It’s National Vegetarian Week and all over the country people will be finding out more about the benefits of going vegetarian, or at the very least, eating less meat! This week on The High Tea Cast we’ll be giving you lots of tips and tricks on how to tackle vegetarianism, healthy eating and wellbeing head on!

I’ve flirted with being a veggie for most of my adult life, before finally coming to the realisation that, really, it made more sense to me not to eat meat that it did to carry on for the sake of making life “easier” for other people. Clearly, vegetarianism and veganism and everything in between are not what everyone aspires to but for me it works, and makes me feel happier. Starting out on any new lifestyle can feel a bit daunting though, and there might be times when you’re cooking for others and want to impress. Cookery books have always interested me massively – I live for the day Nigella does a veggie book. Until then, here is a bit of a run-down of my veggie and vegan cookery books so far.

Veggie Books

Thus far I only actually own one “vegetarian” cookery  book, as I find cooking without meat to be pretty simple really. I do love Rose Elliot’sVegetarian Express though – this is a really great starter for people who have that heart-sinking feeling when then think about chopping mountains of veg, and slaving over an intricate stuffed mushroom recipe (life really is too short). Recipe’s within this book range from  everyday staples to something a bit more special but all the recipes are quick and easy to make, and it covers breakfasts, lunches and evening meals.

Since going veggie I’ve actually become increasingly interested in a totally plant-based diet – the dreaded Vegan word, and I’m about 80% of the way towards making the full transition. Needless to say, this type of cooking takes a little bit more creativity, but really, isn’t difficult, just different. It’s a cinch at home just more of an issue when I’m at other people’s houses or eating out.

My favourite cookbook at the moment is definitely Veganomicon by Isa Chandra Moskowitz and Terry Hope Romero – this is a comforting doorstep of a book filled with lots of inspiration, and covers all the bases from snacks, dips and a million ways with tofu, to baking desserts and puds, This is a great book to start off dabbling with totally plant-based meals. One note though – this (as with most of my vegan cookbooks) is a USA publication, meaning that there are some ingredients you need to be creative with. Another thing is that US recipes tend to measure in cups, which if you have a set is great – much easier than weighing painstakingly in my opinion.

If you’re feeling slightly more adventurous, it may be worth checking out Isa Chandra Moskowitz’sAppetite for Reduction – it’s entirely possible to be a fat vegan (Oreo’s and chips anyone?). This book contains loads of interesting recipes which are totally plant-based, low in fat and calories and filling. There are some amazingly creative salad dressings, and brilliant curries and stews. This is definitely a step up in terms of being creative and spending a bit more time on food though, so I tend to dig this one out for special occasions, rather than midweek. Again this is an US book with some hard to source ingredients but well worth the effort.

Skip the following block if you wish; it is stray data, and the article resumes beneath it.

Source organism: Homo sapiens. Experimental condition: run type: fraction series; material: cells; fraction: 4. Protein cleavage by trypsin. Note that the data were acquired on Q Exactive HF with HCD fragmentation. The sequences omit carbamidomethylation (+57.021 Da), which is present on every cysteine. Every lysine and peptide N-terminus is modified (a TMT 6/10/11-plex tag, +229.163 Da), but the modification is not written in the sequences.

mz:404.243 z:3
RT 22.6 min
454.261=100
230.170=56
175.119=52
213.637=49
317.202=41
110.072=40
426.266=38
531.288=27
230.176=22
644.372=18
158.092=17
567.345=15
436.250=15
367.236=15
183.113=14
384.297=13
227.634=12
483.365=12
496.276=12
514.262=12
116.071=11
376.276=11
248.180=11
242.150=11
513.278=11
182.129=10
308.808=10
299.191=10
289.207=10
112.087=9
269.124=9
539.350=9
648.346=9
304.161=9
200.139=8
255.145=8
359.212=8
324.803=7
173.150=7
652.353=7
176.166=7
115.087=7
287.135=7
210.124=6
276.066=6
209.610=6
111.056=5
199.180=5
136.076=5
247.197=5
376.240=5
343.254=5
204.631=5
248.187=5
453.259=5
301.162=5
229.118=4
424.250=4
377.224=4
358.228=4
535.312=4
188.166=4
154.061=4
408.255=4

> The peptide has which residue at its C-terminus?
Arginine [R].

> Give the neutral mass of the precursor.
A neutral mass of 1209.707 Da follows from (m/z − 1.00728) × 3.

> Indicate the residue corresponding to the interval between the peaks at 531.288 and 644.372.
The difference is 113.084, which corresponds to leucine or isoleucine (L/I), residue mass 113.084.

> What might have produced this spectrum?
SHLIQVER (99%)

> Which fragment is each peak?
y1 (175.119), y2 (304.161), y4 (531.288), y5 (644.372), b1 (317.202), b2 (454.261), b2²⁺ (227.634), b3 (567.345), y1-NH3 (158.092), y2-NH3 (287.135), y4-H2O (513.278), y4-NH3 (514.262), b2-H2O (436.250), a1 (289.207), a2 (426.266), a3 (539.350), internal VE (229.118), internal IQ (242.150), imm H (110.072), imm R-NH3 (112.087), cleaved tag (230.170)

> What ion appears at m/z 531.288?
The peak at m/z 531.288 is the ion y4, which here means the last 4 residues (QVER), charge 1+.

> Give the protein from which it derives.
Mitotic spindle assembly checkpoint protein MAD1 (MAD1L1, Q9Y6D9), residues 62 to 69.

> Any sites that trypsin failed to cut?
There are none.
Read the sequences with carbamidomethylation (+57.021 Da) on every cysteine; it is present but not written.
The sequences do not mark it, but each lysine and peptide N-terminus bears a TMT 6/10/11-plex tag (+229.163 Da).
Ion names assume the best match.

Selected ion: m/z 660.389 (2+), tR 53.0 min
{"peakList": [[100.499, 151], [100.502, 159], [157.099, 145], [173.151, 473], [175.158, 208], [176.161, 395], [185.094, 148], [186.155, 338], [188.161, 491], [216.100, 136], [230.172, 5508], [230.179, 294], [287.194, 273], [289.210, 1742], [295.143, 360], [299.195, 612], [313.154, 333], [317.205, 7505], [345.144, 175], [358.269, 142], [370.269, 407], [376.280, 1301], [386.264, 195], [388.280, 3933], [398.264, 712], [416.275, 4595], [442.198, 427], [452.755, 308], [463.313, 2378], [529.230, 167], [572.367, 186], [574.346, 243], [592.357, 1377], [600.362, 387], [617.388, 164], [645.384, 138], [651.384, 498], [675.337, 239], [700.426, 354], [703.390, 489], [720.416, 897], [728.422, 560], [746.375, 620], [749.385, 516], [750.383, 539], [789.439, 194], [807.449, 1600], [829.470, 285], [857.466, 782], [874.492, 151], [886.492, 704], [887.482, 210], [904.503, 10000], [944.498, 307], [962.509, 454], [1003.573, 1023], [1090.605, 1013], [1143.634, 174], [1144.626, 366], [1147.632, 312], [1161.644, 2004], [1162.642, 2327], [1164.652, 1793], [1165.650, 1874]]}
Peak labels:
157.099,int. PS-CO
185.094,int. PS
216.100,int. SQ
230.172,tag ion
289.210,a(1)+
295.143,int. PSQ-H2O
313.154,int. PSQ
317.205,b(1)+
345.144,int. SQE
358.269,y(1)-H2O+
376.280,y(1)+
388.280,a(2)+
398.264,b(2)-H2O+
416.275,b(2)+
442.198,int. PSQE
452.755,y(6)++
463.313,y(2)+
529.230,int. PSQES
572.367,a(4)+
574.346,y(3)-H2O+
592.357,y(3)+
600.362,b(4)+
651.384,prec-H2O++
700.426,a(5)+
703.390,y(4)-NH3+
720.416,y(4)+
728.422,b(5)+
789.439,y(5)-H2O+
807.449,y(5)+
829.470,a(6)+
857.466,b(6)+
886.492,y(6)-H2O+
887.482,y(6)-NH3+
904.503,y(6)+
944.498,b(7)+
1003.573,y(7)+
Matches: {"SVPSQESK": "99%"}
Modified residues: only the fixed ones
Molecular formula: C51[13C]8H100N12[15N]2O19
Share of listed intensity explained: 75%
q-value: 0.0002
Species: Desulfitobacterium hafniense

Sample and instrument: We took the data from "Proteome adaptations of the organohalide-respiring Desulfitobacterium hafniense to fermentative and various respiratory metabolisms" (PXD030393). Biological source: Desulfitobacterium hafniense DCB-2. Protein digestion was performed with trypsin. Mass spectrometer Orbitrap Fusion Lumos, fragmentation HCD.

On the other end of the scaleEasy Vegan is one of those books you can pick up and forage an easy meal made from leftovers when feeling completely uninspired – this is easy peasy, not entirely adventurous plant based food for days when you want simple and can’t be bothered with sourcing anything out of the ordinary, making it great for absolute beginners. This is not one I turn to regularly but great for basic pre-payday ideas.

It’s safe to say that when  it comes to plant based diets, a lot of people have strong feelings about the subject. If you want to read about going plant based and want a no-nonsense approach, then you might enjoy “Skinny Bitch” by Rory Freedman and Kim Barnouin. Initially touted as a diet book, this is actually a pretty persuasive tough-love guide to healthy eating, rather than a cookery book, which makes no apologies for presenting you with tough facts. If you like a less hard-line approach, “The Vegan Girl’s Guide to Life” by Melisser Elliot contains a lot of information about the vegan lifestyle peppered with lots of great recipes and companies/websites to check out. There is a chocolate cookie recipe in here which is amazing, and very easy.

Finally, if you want a book that gives information in a non-confrontational way, with lots of recipes ranging from veggie right through to raw vegan and macro then check out Alicia Silverstone’s “The Kind Diet”. This is a lovely read, and has something to appeal to all levels of the plant feeding chain.

Of course there are still a lot of books I’ve got on my amazon wishlist including a few vegan baking books and such – I’ll probably end up with a shelf full so please shout out any recommendations! Beyond print, the internet is a mine of useful places – You tube has some fabulous veggie and vegan channels, and there are some great blogs out there too. I’d also recommend checking out The Vegetarian and Vegan Society websites for easy starter recipes and all you need to know about nutrition.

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